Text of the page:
from the fate-of-CEO-Robert-'Whitey'-Boback-currently-unknown dept
Cybersecurity is a crowded field. Not every competitor will make it. That’s inevitable. Tiversa is one of the also-rans.
Tiversa is helmed by Robert Boback. Back in 2009, Boback was already well-versed in the cybersecurity hard sell. Here’s what he had to say about P2P software in front of a Congressional audience — an audience well-versed in the art of selling fear to fund additional government products.
Boback showed off a document, apparently from a senior executive of a Fortune 500 company, listing every acquisition the company planned to make — along with how much it was willing to pay. Also included in the document were still-private details about the company’s financial performance. Boback also showed numerous documents listing Social Security numbers and other personal details on 24,000 patients at a health care system, as well as FBI files, including surveillance photos of an alleged Mafia hit man that were leaked while he was on trial.
Boback was stealthily pitching his company’s P2P monitoring service. During this hearing, he also claimed to have come across documents containing details about the President’s helicopter on an Iranian computer.
Boback may have overplayed his hand. There were no discussions about purchases of his software. But there were discussions about legislation banning the use of P2P software on government computers.
Boback’s next interaction with Congress wasn’t nearly as pleasant. The House Oversight Committee — led by Darrell Issa — was asking the FTC to take a good look at Tiversa and its habit of engaging in “corporate blackmail.”
A year before Boback’s mob-and-helicopter show in front of Congress, Tiversa was trying to get LabMD to buy its services. It claimed to have found a document containing thousands of LabMD’s customers’ information while monitoring P2P traffic. When LabMD refused to sign a contract with Tiversa, it took the info to the FTC. The FTC went after LabMD. But the data breach details Tiversa handed to the FTC were bogus.
“The possibility that inaccurate information played a role in the FTC’s decision to initiate enforcement actions against LabMD is a serious matter,” said Chairman Issa in today’s letter. “The FTC’s enforcement actions have resulted in serious financial difficulties for the company. Additionally, the alleged collaboration between the FTC and Tiversa, a company which has now admitted that the information it provided to federal government entities—including the FTC—may be inaccurate, creates the appearance that the FTC aided a company whose business practices allegedly involve disseminating false data about the nature of data security breaches.”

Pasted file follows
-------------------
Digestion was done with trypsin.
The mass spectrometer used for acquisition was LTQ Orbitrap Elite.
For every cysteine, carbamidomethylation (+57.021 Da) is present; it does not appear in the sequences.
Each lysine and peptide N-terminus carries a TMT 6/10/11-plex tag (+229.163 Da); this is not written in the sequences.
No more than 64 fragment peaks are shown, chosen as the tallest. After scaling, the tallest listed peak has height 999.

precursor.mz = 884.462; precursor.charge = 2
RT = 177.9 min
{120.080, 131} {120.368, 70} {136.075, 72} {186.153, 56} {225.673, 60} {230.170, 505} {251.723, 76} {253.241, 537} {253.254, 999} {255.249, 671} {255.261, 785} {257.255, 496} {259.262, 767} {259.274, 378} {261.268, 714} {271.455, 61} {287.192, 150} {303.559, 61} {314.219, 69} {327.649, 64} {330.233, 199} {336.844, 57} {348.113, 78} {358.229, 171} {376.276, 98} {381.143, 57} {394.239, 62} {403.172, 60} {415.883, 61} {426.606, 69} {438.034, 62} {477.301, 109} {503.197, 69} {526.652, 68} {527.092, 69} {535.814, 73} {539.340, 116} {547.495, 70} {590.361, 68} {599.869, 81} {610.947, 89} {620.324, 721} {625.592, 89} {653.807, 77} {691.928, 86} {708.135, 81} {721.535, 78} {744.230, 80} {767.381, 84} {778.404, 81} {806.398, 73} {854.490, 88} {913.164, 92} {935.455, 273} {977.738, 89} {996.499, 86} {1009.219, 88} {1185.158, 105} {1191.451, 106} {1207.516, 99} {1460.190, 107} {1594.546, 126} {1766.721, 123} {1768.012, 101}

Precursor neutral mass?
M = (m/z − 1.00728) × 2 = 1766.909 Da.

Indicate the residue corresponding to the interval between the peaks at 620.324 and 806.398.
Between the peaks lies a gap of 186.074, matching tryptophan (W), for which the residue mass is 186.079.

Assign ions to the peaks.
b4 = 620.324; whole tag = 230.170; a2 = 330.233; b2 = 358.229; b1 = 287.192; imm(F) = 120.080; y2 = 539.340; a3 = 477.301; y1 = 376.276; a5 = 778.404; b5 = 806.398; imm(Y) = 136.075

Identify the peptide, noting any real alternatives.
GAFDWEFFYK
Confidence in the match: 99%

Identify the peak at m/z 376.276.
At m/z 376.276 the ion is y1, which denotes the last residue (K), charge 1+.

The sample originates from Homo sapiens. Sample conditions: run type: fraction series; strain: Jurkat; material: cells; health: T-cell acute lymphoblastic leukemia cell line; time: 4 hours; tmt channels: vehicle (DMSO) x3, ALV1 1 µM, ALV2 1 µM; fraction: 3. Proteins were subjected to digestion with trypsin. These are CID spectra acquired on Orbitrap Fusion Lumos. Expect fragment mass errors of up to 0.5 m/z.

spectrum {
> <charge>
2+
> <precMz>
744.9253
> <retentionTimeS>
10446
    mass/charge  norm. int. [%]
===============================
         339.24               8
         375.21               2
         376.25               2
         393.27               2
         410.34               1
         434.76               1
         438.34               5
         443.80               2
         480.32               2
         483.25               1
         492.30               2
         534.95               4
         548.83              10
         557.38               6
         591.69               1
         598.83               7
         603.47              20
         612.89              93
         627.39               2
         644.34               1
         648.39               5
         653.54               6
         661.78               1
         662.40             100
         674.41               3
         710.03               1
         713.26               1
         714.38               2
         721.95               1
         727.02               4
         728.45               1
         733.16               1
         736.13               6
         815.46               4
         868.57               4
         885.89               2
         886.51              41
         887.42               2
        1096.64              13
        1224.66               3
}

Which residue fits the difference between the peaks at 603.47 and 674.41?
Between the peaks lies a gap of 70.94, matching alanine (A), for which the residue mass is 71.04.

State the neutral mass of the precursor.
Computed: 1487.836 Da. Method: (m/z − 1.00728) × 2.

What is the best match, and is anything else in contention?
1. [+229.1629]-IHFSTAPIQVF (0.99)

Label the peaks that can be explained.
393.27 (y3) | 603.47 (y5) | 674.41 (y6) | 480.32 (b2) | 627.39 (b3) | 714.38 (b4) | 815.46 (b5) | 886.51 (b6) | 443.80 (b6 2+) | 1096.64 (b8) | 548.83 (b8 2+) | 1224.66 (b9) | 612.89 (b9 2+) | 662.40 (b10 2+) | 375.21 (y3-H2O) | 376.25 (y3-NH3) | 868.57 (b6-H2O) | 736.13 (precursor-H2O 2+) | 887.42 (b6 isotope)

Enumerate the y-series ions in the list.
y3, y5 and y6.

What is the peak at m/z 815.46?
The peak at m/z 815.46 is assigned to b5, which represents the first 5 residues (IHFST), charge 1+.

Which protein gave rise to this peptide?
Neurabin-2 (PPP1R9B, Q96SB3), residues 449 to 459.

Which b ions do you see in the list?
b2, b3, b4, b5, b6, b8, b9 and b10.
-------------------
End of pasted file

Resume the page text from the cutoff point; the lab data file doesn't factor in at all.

The letter continues: “Further, the Committee has received information from current and former Tiversa employees indicating a lack of truthfulness in testimony Tiversa provided to federal government entities. The Committee’s investigation is ongoing, and competing claims exist about the culpability of those responsible for the dissemination of false information. It is now clear, however, that Tiversa provided incomplete and inaccurate information to the FTC.”
Among this new information was the testimony of Richard Wallace, a former employee of Tiversa. As Wallace explained, the general business model of Tiversa was to fake a data breach, approach potential customer with a sales pitch and a threat to turn them over to the FTC if they refused to purchase Tiversa’s protection. LabMD told Tiversa to beat it, which Boback didn’t appreciate. From Wallace’s testimony:
Q. Did Mr. Boback have a reaction to LabMD’s decision not to do business with Tiversa?